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There has never been a better time to subscribe to SafetyAtWorkBlog.  Over the next month I will be reporting on the SIA’s Victorian Safety STEPS conference and the big one, the XXI World Congress on Safety and Health at Work in Singapore.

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Kevin Jones

Queensland’s report may not be “best practice” but demands attention

The Queensland Government has released the final report of its “Best Practice Review of Workplace Health and Safety Queensland“. Most of the media attention is given to the introduction of Industrial Manslaughter laws but there are some interesting recommendations and discussion on Enforceable Undertakings, insurance products and other matters of interest to business and safety professionals.

The Queensland Government announced the review earlier this year, particularly, in response to fatalities at Dreamworld and Eagle Farm. A Discussion Paper was released in April.

Industrial Manslaughter

Industrial Manslaughter laws have been floating around Australia’s occupational health and safety (OHS), legal union and political sectors for many years.  Only the Australian Capital Territory (ACT) introduced such a law and the Crimes (Industrial Manslaughter) Amendment Act 2003 remains in effect.

The significance in this Queensland report is that the document is entitled “Best Practice” so the panel, based on its own experience and the many submissions it received, adds considerable weight to these controversial laws.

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New International OHS Management Standard is not as revolutionary as claimed

Last week Optus’ Director of Work Health and Safety, Geoff Hoad, spoke enthusiastically of the new international occupational health and safety (OHS) Standard ISO45001 as a “gamechanger”.  It is a gamechanger as much as any management Standard can be, which is, in reality, as much as any company allows it to be. Hoad’s presentation included other comments, some that were not kind to the OHS profession.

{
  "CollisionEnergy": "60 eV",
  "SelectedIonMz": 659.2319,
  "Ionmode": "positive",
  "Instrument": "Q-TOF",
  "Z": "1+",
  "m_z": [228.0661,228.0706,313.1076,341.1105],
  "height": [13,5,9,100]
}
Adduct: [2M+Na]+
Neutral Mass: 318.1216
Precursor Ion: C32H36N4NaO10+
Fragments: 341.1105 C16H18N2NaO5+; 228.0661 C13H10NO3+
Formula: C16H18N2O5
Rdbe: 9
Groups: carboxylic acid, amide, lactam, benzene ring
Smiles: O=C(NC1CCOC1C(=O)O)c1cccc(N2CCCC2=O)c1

Hoad was scathing about the current Australian OHS management Standard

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OHS gets talked about in WA Parliament

On 17 August 2017, Matthew Swinbourn of the Australian Labor Party spoke, at length, in the Western Australian Parliament about workplace safety.  His address did not seem to be prompted by an industrial relations dispute or a recent fatality but is supportive of general occupational health and safety (OHS) principles and the changes in WA law to improve compatibility with the Work Health and Safety laws and obligations in other States.

The response from the former Minister for Commerce and Liberal Party member, Michael Mischin,  was a curious mix of rebuttals and was one of several Parliamentarians who chose to speak about workplace safety in that State’s Legislative Council.

According to Hansard for that day, Swinbourn mentioned the substantial cost burden on individual workers and their families of workplace injuries.

“Of these costs—this was a surprising figure to me—the overwhelming majority, 95 per cent, is borne by individuals and society. Workers bore 77 per cent of those costs, the community 18 per cent and employers five per cent.”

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Alt-Safety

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Last week I asked a question of a panel of occupational health and safety (OHS) regulators about ‘safety differently’.  It was something like

“Does OHS/WHS law need to change to accommodate ‘safety differently’ and are any of you applying these principles in your own organisation?”

Part two of the question was ignored and Part One needed clarification as the previous day’s conference discussion of ‘safety differently’ by QantasLink and others wasn’t obvious. The OHS profession and businesses need a new easily digestible term for “safety differently”.  Continue reading “Alt-Safety”